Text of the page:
Swings in the States, 2008 vs. 2012

by John Sides on November 13, 2012 · 19 comments

in Campaigns and elections

Michael LaCour sends the following graph, which is fun to look at and puzzle over—e.g., the pro-Obama swing in Alaska.


counsellorben November 13, 2012 at 12:17 pm

Not much to puzzle over in the Alaska swing. It is the removal of the home state effect of VP nominee Sarah Palin in 2008.

Seth November 13, 2012 at 12:40 pm

No hockey mom on the ticket.

sparejayden November 13, 2012 at 12:55 pm

Why is the centerpoint at -2.5 instead of at 0? Thanks.

will November 13, 2012 at 1:13 pm

Because that’s the overall swing of the electorate–I think the point is to measure swings relative to the country as a whole. If you’ve ever used uselectionatlas.org, this is what they label as “trend” rather than “swing”.

Brice D. L. Acree November 13, 2012 at 12:59 pm


My assumption is that these are deviations from 2008, and Obama’s national vote margin was much smaller in 2012 than in 2008.

As far as homestate goes – curious that Romney didn’t seem to get any bounce in MA.

John Sides November 13, 2012 at 1:54 pm

I’m not so sure about the Palin theory. Relative to 2000, there wasn’t much difference between the ’08 vote in Alaska and the ’08 vote in, say, Idaho, Utah, and Wyoming. See the last graph in Andy’s post:


counsellorben November 13, 2012 at 3:06 pm

Actually, on further review, there is an interesting trendline in Alaska over the last four Presidential elections. Taking the official numbers from the State of Alaska Division of Elections website (http://www.elections.alaska.gov/ei_return.php), the D/R two party vote share from 2000 to 2012 looks as follows: 32.1/67.9, 36.8/63.2, 38.9/61.1, 43.1/56.9.

The Democratic candidate has improved the two party vote share over the last four elections. The smallest improvement was seen from 2004 to 2008, which would be consistent with a small home state effect for Sarah Palin.

However, the results over the last four elections are more suggestive of an underlying demographic shift in Alaska.

John Sides November 13, 2012 at 3:50 pm

That is interesting. I wonder what those demographic shifts might be.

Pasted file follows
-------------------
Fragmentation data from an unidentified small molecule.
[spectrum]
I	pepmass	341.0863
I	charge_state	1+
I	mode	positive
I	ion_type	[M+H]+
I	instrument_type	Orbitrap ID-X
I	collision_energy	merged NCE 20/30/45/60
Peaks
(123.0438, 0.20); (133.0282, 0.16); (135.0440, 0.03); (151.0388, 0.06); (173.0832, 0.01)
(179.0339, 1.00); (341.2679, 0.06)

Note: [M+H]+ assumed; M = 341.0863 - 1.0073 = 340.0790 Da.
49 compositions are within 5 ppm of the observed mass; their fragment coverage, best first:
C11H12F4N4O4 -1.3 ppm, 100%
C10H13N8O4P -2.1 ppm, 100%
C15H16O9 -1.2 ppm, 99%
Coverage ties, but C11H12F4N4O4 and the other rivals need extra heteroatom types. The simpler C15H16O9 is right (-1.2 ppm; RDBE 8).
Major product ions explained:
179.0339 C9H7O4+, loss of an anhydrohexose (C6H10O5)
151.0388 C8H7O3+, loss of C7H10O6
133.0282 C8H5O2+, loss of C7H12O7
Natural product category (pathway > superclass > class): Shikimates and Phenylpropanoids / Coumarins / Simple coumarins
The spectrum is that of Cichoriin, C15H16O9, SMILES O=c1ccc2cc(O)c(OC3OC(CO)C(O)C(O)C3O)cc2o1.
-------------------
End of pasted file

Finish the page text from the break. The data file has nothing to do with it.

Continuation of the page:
J November 13, 2012 at 3:52 pm

Younger people coming home because the economy stinks?

counsellorben November 13, 2012 at 7:37 pm

Looking at the census data for 2000 and the Census Bureau official population estimate for Alaska in 2011, it appears the percentage of white population went from 75.5% in 2000 down to 67.9% in 2011. The percentages of African American and native Alaskan population were almost unchanged during this period. The percentage of Asians and Pacific Islanders almost doubled from 3.6% to 6.7%, and the percentage of other races increased from 2.1% to 7.0%.

This likely explains the trend since 2000 in the two party vote share for presidential elections in Alaska.

John Sides November 13, 2012 at 8:31 pm

Thanks, counsellorben. Very interesting!

Nicholas Goedert November 13, 2012 at 4:46 pm

I find the swings in AL/MS/LA more interesting….is it increased black turnout, or anti-Mormonism in the Deep South? It’s annoying that we don’t have exit poll data for these states as far as I can tell.

Matt Jarvis November 13, 2012 at 9:38 pm

Utah is also interesting. That large swing might seem to just be a Romney effect, but I’ve also read that Utah set a record low (for Utah) for turnout.
Did all the Democrats in Utah get such a clear signal that Romney was going to win Utah that they stayed home? That implies better command of the Electoral College than I would have suspected…and they had a decently competitive House race in the state.

Adam November 14, 2012 at 11:51 am

The curious thing about Utah is that Romney actually won fewer votes here than Bush did.

And no, Democrats didn’t stay home, or else Matheson would have lost to Mia Love, and Ben McAdams (SLCo mayor) would have lost to Mark Crockett.

Jesse Bacon November 13, 2012 at 10:06 pm

Yeah I have been wondering about Deep South as well, especially post-Katrina LA!

Chris Stratton November 14, 2012 at 9:43 am

I think the difference in MS and LA, as well as NJ, NY and RI may also partly be attributed to appreciation of jobs well done by FEMA and President Obama in handling hurricane response this year. Anti-Mormonism may be a factor in the southern states, as well as some degree of acceptance of the president as legitimate, on the margins, by virtue of his having been in office for four years.

One question: President Obama’s margin, nationally, was 7.3% in 2008 and, according to current counts is 2.8% – this number has been rising in the past week as more provisional and mail-in ballots, many from the west coast, have been counted. Why, if the national 08-12 delta was something like 4% – currently 4.5% – does it show on the chart as being approximately 2.6%? Is that the *median* change as among the states? This calls into question what otherwise is an illuminate graphic display.

Nick November 14, 2012 at 11:58 am

It’s the difference between his ’12 and ’08 total vote shares, not the difference in the margin.

Chris Stratton November 14, 2012 at 2:01 pm

Oh, of course. Brain cramp on my part – I fixed on the margin and somehow didn’t consider that the delta was in O’s vote percentage. So it’s clocking in at 2.3% now, heading somewhere south of 2, so it seems. As a numbers junkie, I’m interested to see what the final numbers are and whether that shuffles the states a bit.

matt w November 14, 2012 at 8:41 pm

I’d be curious as to what the AZ swing turns out to be once they finish counting the votes.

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